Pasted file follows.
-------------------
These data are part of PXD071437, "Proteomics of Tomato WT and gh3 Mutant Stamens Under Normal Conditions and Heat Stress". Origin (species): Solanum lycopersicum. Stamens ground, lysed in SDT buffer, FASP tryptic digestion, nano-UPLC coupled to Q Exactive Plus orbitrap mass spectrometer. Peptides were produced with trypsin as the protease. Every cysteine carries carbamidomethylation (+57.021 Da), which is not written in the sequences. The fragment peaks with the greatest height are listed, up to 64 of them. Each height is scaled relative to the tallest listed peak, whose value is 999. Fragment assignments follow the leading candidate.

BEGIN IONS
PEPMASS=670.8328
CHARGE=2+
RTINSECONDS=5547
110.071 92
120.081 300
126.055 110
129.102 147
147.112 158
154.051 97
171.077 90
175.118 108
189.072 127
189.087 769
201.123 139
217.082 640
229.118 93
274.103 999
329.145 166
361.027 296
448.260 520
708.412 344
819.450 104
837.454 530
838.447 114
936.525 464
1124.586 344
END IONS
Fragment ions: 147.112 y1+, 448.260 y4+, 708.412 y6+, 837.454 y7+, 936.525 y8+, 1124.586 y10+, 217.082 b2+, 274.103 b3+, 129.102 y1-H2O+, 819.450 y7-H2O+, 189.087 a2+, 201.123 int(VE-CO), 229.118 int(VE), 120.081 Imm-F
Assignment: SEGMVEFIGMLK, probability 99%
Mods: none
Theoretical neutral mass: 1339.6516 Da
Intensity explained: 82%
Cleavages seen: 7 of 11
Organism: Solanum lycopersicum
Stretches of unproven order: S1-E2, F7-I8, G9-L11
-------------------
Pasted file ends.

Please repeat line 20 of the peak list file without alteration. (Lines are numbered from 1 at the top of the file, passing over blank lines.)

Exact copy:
329.145 166